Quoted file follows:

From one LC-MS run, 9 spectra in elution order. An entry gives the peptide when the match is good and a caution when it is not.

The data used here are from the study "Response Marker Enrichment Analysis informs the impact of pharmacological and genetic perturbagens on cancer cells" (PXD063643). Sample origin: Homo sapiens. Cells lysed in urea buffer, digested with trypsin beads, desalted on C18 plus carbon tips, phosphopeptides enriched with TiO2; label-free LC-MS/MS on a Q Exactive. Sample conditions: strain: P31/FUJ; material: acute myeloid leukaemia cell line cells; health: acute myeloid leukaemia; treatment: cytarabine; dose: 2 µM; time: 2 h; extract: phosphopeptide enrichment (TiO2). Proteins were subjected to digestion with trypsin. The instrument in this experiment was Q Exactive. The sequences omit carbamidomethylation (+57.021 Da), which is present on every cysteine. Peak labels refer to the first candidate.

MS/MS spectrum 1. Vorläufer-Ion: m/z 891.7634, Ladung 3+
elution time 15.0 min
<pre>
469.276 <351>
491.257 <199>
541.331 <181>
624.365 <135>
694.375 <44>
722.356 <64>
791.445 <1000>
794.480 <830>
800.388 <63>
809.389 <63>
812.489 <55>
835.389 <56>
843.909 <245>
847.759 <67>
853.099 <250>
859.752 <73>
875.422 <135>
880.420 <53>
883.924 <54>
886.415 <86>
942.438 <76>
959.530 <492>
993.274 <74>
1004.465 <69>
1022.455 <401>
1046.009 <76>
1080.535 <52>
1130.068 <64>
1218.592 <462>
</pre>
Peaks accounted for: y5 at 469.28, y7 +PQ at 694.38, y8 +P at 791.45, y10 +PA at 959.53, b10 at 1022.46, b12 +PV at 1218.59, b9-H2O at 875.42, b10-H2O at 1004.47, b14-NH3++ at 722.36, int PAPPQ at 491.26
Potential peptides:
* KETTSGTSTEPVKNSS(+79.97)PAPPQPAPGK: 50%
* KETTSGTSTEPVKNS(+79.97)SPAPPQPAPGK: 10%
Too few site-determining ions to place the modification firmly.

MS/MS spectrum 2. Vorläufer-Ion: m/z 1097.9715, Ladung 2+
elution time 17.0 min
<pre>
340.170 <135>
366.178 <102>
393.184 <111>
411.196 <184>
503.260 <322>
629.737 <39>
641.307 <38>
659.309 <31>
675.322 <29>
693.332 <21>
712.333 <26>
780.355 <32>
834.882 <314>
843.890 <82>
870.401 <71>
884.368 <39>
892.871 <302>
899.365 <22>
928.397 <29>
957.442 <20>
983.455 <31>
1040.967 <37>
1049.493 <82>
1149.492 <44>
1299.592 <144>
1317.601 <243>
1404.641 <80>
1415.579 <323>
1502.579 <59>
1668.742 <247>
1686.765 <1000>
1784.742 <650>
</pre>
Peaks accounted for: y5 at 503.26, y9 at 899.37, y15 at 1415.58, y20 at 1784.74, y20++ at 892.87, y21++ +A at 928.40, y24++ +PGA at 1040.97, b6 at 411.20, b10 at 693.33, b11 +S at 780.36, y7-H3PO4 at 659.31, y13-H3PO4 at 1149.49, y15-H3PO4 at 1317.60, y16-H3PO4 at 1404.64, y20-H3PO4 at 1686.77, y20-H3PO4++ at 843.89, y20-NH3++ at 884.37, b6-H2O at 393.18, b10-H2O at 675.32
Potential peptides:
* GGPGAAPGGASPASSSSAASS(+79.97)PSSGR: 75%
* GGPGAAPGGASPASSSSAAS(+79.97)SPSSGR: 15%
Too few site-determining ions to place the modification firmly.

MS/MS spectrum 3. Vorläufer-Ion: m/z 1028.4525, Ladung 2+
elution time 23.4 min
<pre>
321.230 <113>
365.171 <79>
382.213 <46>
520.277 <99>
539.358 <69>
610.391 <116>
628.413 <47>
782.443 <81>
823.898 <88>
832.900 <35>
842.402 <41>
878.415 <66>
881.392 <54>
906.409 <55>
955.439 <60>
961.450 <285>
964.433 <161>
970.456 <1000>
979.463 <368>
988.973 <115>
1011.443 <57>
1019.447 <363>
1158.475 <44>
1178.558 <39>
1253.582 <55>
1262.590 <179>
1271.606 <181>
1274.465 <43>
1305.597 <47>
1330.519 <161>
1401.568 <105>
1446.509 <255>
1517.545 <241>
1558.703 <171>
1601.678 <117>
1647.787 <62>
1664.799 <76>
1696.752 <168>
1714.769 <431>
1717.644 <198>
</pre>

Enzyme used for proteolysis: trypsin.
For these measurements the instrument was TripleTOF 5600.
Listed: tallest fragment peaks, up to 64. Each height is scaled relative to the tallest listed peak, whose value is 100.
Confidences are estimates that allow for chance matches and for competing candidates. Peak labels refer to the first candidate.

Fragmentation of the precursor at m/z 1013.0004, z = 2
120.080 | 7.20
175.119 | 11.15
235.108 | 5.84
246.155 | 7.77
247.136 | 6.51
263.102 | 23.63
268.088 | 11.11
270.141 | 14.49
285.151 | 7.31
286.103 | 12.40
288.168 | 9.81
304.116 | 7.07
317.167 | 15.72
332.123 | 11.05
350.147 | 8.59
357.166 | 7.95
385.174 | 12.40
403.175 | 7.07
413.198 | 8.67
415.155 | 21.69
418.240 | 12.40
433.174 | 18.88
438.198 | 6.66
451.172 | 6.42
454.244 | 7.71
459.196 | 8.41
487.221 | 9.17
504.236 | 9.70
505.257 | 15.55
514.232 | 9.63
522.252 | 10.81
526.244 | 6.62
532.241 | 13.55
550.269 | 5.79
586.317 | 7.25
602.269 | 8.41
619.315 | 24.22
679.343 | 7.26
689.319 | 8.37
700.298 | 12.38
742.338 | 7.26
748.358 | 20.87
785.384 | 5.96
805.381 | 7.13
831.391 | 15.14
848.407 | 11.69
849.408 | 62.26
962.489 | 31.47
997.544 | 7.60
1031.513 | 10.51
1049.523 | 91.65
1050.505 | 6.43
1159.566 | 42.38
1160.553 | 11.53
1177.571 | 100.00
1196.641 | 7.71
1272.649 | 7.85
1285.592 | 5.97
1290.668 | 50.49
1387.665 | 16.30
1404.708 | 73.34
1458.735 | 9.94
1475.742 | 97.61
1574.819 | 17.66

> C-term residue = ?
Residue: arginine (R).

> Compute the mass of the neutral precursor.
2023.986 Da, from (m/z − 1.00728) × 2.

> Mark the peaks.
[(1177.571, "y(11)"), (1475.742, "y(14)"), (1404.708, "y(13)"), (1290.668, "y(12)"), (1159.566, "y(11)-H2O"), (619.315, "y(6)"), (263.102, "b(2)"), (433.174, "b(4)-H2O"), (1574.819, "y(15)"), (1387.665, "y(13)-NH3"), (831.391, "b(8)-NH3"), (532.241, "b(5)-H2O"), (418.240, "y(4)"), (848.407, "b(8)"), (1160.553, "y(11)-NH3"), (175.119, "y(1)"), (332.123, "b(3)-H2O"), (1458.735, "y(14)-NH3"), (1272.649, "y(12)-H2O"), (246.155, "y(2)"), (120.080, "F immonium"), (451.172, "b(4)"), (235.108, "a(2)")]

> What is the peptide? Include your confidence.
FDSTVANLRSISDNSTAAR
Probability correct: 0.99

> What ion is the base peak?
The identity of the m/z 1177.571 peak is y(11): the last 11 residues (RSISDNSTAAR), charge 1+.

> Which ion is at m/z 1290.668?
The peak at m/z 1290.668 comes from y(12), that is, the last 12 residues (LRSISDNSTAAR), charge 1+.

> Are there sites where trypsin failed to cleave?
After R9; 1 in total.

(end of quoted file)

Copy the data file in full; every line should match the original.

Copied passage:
From one LC-MS run, 9 spectra in elution order. An entry gives the peptide when the match is good and a caution when it is not.

The data used here are from the study "Response Marker Enrichment Analysis informs the impact of pharmacological and genetic perturbagens on cancer cells" (PXD063643). Sample origin: Homo sapiens. Cells lysed in urea buffer, digested with trypsin beads, desalted on C18 plus carbon tips, phosphopeptides enriched with TiO2; label-free LC-MS/MS on a Q Exactive. Sample conditions: strain: P31/FUJ; material: acute myeloid leukaemia cell line cells; health: acute myeloid leukaemia; treatment: cytarabine; dose: 2 µM; time: 2 h; extract: phosphopeptide enrichment (TiO2). Proteins were subjected to digestion with trypsin. The instrument in this experiment was Q Exactive. The sequences omit carbamidomethylation (+57.021 Da), which is present on every cysteine. Peak labels refer to the first candidate.

MS/MS spectrum 1. Vorläufer-Ion: m/z 891.7634, Ladung 3+
elution time 15.0 min
<pre>
469.276 <351>
491.257 <199>
541.331 <181>
624.365 <135>
694.375 <44>
722.356 <64>
791.445 <1000>
794.480 <830>
800.388 <63>
809.389 <63>
812.489 <55>
835.389 <56>
843.909 <245>
847.759 <67>
853.099 <250>
859.752 <73>
875.422 <135>
880.420 <53>
883.924 <54>
886.415 <86>
942.438 <76>
959.530 <492>
993.274 <74>
1004.465 <69>
1022.455 <401>
1046.009 <76>
1080.535 <52>
1130.068 <64>
1218.592 <462>
</pre>
Peaks accounted for: y5 at 469.28, y7 +PQ at 694.38, y8 +P at 791.45, y10 +PA at 959.53, b10 at 1022.46, b12 +PV at 1218.59, b9-H2O at 875.42, b10-H2O at 1004.47, b14-NH3++ at 722.36, int PAPPQ at 491.26
Potential peptides:
* KETTSGTSTEPVKNSS(+79.97)PAPPQPAPGK: 50%
* KETTSGTSTEPVKNS(+79.97)SPAPPQPAPGK: 10%
Too few site-determining ions to place the modification firmly.

MS/MS spectrum 2. Vorläufer-Ion: m/z 1097.9715, Ladung 2+
elution time 17.0 min
<pre>
340.170 <135>
366.178 <102>
393.184 <111>
411.196 <184>
503.260 <322>
629.737 <39>
641.307 <38>
659.309 <31>
675.322 <29>
693.332 <21>
712.333 <26>
780.355 <32>
834.882 <314>
843.890 <82>
870.401 <71>
884.368 <39>
892.871 <302>
899.365 <22>
928.397 <29>
957.442 <20>
983.455 <31>
1040.967 <37>
1049.493 <82>
1149.492 <44>
1299.592 <144>
1317.601 <243>
1404.641 <80>
1415.579 <323>
1502.579 <59>
1668.742 <247>
1686.765 <1000>
1784.742 <650>
</pre>
Peaks accounted for: y5 at 503.26, y9 at 899.37, y15 at 1415.58, y20 at 1784.74, y20++ at 892.87, y21++ +A at 928.40, y24++ +PGA at 1040.97, b6 at 411.20, b10 at 693.33, b11 +S at 780.36, y7-H3PO4 at 659.31, y13-H3PO4 at 1149.49, y15-H3PO4 at 1317.60, y16-H3PO4 at 1404.64, y20-H3PO4 at 1686.77, y20-H3PO4++ at 843.89, y20-NH3++ at 884.37, b6-H2O at 393.18, b10-H2O at 675.32
Potential peptides:
* GGPGAAPGGASPASSSSAASS(+79.97)PSSGR: 75%
* GGPGAAPGGASPASSSSAAS(+79.97)SPSSGR: 15%
Too few site-determining ions to place the modification firmly.

MS/MS spectrum 3. Vorläufer-Ion: m/z 1028.4525, Ladung 2+
elution time 23.4 min
<pre>
321.230 <113>
365.171 <79>
382.213 <46>
520.277 <99>
539.358 <69>
610.391 <116>
628.413 <47>
782.443 <81>
823.898 <88>
832.900 <35>
842.402 <41>
878.415 <66>
881.392 <54>
906.409 <55>
955.439 <60>
961.450 <285>
964.433 <161>
970.456 <1000>
979.463 <368>
988.973 <115>
1011.443 <57>
1019.447 <363>
1158.475 <44>
1178.558 <39>
1253.582 <55>
1262.590 <179>
1271.606 <181>
1274.465 <43>
1305.597 <47>
1330.519 <161>
1401.568 <105>
1446.509 <255>
1517.545 <241>
1558.703 <171>
1601.678 <117>
1647.787 <62>
1664.799 <76>
1696.752 <168>
1714.769 <431>
1717.644 <198>
</pre>

Enzyme used for proteolysis: trypsin.
For these measurements the instrument was TripleTOF 5600.
Listed: tallest fragment peaks, up to 64. Each height is scaled relative to the tallest listed peak, whose value is 100.
Confidences are estimates that allow for chance matches and for competing candidates. Peak labels refer to the first candidate.

Fragmentation of the precursor at m/z 1013.0004, z = 2
120.080 | 7.20
175.119 | 11.15
235.108 | 5.84
246.155 | 7.77
247.136 | 6.51
263.102 | 23.63
268.088 | 11.11
270.141 | 14.49
285.151 | 7.31
286.103 | 12.40
288.168 | 9.81
304.116 | 7.07
317.167 | 15.72
332.123 | 11.05
350.147 | 8.59
357.166 | 7.95
385.174 | 12.40
403.175 | 7.07
413.198 | 8.67
415.155 | 21.69
418.240 | 12.40
433.174 | 18.88
438.198 | 6.66
451.172 | 6.42
454.244 | 7.71
459.196 | 8.41
487.221 | 9.17
504.236 | 9.70
505.257 | 15.55
514.232 | 9.63
522.252 | 10.81
526.244 | 6.62
532.241 | 13.55
550.269 | 5.79
586.317 | 7.25
602.269 | 8.41
619.315 | 24.22
679.343 | 7.26
689.319 | 8.37
700.298 | 12.38
742.338 | 7.26
748.358 | 20.87
785.384 | 5.96
805.381 | 7.13
831.391 | 15.14
848.407 | 11.69
849.408 | 62.26
962.489 | 31.47
997.544 | 7.60
1031.513 | 10.51
1049.523 | 91.65
1050.505 | 6.43
1159.566 | 42.38
1160.553 | 11.53
1177.571 | 100.00
1196.641 | 7.71
1272.649 | 7.85
1285.592 | 5.97
1290.668 | 50.49
1387.665 | 16.30
1404.708 | 73.34
1458.735 | 9.94
1475.742 | 97.61
1574.819 | 17.66

> C-term residue = ?
Residue: arginine (R).

> Compute the mass of the neutral precursor.
2023.986 Da, from (m/z − 1.00728) × 2.

> Mark the peaks.
[(1177.571, "y(11)"), (1475.742, "y(14)"), (1404.708, "y(13)"), (1290.668, "y(12)"), (1159.566, "y(11)-H2O"), (619.315, "y(6)"), (263.102, "b(2)"), (433.174, "b(4)-H2O"), (1574.819, "y(15)"), (1387.665, "y(13)-NH3"), (831.391, "b(8)-NH3"), (532.241, "b(5)-H2O"), (418.240, "y(4)"), (848.407, "b(8)"), (1160.553, "y(11)-NH3"), (175.119, "y(1)"), (332.123, "b(3)-H2O"), (1458.735, "y(14)-NH3"), (1272.649, "y(12)-H2O"), (246.155, "y(2)"), (120.080, "F immonium"), (451.172, "b(4)"), (235.108, "a(2)")]

> What is the peptide? Include your confidence.
FDSTVANLRSISDNSTAAR
Probability correct: 0.99

> What ion is the base peak?
The identity of the m/z 1177.571 peak is y(11): the last 11 residues (RSISDNSTAAR), charge 1+.

> Which ion is at m/z 1290.668?
The peak at m/z 1290.668 comes from y(12), that is, the last 12 residues (LRSISDNSTAAR), charge 1+.

> Are there sites where trypsin failed to cleave?
After R9; 1 in total.